Call it the next advance in the evolution of authenticity in marketing.
Instead of automatically turning to Instagram’s biggest celebrities to promote their products, major brands are beginning to enlist users with much smaller, but more loyal, followings for their influencer marketing needs.
According to some industry experts, these “micro-influencers” – social media users with fewer than 30,000 followers – are turning out to be a more effective choice for many brands looking to use the power of influencer marketing.
Some consumers, especially in Generation Z, are growing wary of celebrity product endorsements.
Influencer marketing has been around long enough now that consumers know how it works. We’re wary of the idea that Khloe Kardashian actually uses Express Smile Atlanta’s teeth whitening kit, for example.
You know I love staying GLAM and @ExpressSmileAtlanta helps me keep my smile bright. If you want whiter teeth you should try it too. Tell them I sent you! ????Use code: KhloeSentMe Follow @ExpressSmileAtlanta #ad #NoYellowTeeth #Smile #TeethWhitening #TeethWhiteningKit
I mean, sure, maybe she does. But it’s a lot more likely that she just posted about it after receiving a huge check for the endorsement and free product. That knowledge diminishes the influencer power a bit, especially among Generation Z.
Now, it’s true that with tens of millions of followers each (Khloe has almost 68 million as of this writing), the Kardashians could post about garden fertilizer and it might very well be worth it for the brand. But few brands can pay the upwards of $200k price tag that a single Kardashian Instagram post goes for.
That means that for most brands, a post with that kind of reach just isn’t a possibility. So they’re faced with a different choice: find a traditional celebrity with a huge following (but not quite as huge as Khloe Kardashian’s), or opt for someone with far fewer followers, but potentially higher engagement levels.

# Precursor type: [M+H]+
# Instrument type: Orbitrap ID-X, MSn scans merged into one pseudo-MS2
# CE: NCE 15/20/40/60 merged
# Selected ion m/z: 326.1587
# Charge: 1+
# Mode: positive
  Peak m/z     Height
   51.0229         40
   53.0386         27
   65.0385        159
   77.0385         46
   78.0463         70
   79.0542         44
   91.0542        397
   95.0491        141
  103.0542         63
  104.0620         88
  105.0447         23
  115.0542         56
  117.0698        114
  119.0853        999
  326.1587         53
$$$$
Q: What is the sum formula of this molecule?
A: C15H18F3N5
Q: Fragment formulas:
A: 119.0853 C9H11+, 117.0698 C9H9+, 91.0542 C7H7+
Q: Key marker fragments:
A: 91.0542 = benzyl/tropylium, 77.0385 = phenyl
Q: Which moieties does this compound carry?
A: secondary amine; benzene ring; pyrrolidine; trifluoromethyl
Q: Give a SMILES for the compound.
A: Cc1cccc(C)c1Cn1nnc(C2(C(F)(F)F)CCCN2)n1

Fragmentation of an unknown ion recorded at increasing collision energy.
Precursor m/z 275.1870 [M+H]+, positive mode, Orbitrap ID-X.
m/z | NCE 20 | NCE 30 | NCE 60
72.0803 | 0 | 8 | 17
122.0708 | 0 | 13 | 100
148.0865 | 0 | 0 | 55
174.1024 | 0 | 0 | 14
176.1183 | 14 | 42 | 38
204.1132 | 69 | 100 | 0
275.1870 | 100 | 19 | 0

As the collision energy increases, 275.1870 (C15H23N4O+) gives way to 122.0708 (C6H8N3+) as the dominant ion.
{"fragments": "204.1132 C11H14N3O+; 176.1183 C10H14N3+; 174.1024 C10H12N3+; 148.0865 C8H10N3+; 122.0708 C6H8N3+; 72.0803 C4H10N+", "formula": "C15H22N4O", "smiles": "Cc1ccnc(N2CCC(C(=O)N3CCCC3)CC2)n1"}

While it will always be pretty cool to see a celebrity you idolize using a product that you could go out and buy, too, most of us are starting to trust those “regular people” a whole lot more. In fact, according to a 2015 Deep Focus report, 63% of Gen Z prefer advertising featuring “real people” over ads with celebrities.
It depends on your product and your audience, of course, but it’s worth considering whether an endorsement from a micro-influencer might go further for your brand than one from someone famous.
You can likely find a micro-influencer among the fans you already have.
Micro-influencers can be similar to brand advocates. These are regular people who already like and use your product or service, and whose praise of it will, therefore, be far more authentic than that of an influencer who isn’t already familiar with your product.
One of the great things about finding micro-influencers who already love your brand is that you don’t have to spend time developing a relationship from scratch. You should nurture and develop that relationship, certainly – but the basis for it already exists.
This can greatly shorten the timeline for getting a strong influencer campaign up and running.
Micro-influencers can be far more cost-effective.
Forget $200k for a single social media post. Posts from micro-influencers are much, much less expensive – in some cases, micro-influencers may be happy to post something in exchange for a free product.
Although costs vary, these are the general ranges for branded posts from micro-influencers, according to a Bloglovin’ Influence survey:
- Instagram: $250-$500
- Blog post: up to $1,000
- Facebook: $250-$500
- Twitter: $150-$200
Here’s the full graph of their results:
Source: Bloglovin’ Influence